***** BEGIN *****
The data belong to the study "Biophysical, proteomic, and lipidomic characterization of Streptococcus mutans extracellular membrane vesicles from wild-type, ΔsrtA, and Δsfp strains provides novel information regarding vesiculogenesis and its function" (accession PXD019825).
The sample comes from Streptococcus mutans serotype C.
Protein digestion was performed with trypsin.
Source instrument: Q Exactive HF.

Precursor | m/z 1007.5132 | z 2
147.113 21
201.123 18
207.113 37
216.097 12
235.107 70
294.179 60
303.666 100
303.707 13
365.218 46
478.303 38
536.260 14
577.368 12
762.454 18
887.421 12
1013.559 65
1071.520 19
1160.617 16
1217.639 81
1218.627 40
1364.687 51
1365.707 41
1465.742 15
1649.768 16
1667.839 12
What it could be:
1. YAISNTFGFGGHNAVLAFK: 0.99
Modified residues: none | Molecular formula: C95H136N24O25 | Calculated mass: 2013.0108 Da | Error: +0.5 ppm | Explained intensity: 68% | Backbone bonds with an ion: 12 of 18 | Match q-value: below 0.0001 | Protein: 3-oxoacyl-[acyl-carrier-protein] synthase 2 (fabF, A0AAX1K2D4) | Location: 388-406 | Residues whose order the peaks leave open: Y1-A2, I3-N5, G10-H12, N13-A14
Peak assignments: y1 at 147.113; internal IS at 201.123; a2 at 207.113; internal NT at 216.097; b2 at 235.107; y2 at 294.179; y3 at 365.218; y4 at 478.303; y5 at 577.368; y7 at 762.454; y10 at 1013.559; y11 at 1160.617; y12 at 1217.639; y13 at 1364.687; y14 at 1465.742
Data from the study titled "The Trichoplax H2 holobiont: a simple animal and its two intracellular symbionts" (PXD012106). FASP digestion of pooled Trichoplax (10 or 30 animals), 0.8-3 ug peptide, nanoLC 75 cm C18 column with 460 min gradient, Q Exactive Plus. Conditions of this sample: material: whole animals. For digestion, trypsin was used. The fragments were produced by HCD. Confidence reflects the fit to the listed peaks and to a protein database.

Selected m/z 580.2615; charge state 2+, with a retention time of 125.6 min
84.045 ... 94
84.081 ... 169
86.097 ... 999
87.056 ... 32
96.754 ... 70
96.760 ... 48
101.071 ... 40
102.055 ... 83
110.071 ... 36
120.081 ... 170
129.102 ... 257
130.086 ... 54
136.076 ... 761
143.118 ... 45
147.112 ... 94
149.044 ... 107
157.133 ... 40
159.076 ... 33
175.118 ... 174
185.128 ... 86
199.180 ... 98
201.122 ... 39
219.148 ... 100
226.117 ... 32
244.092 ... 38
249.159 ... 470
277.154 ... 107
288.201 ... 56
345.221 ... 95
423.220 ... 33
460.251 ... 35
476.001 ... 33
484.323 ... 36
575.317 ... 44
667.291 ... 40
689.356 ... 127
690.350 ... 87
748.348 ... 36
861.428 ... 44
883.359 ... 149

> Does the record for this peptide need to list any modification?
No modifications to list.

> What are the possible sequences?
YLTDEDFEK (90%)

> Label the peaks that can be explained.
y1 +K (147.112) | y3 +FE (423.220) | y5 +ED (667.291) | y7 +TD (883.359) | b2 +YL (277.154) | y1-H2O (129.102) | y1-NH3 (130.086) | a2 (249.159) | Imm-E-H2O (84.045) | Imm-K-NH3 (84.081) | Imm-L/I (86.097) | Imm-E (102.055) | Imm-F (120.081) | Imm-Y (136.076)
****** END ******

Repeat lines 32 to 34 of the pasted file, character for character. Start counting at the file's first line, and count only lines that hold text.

Modified residues: none | Molecular formula: C95H136N24O25 | Calculated mass: 2013.0108 Da | Error: +0.5 ppm | Explained intensity: 68% | Backbone bonds with an ion: 12 of 18 | Match q-value: below 0.0001 | Protein: 3-oxoacyl-[acyl-carrier-protein] synthase 2 (fabF, A0AAX1K2D4) | Location: 388-406 | Residues whose order the peaks leave open: Y1-A2, I3-N5, G10-H12, N13-A14
Peak assignments: y1 at 147.113; internal IS at 201.123; a2 at 207.113; internal NT at 216.097; b2 at 235.107; y2 at 294.179; y3 at 365.218; y4 at 478.303; y5 at 577.368; y7 at 762.454; y10 at 1013.559; y11 at 1160.617; y12 at 1217.639; y13 at 1364.687; y14 at 1465.742
Data from the study titled "The Trichoplax H2 holobiont: a simple animal and its two intracellular symbionts" (PXD012106). FASP digestion of pooled Trichoplax (10 or 30 animals), 0.8-3 ug peptide, nanoLC 75 cm C18 column with 460 min gradient, Q Exactive Plus. Conditions of this sample: material: whole animals. For digestion, trypsin was used. The fragments were produced by HCD. Confidence reflects the fit to the listed peaks and to a protein database.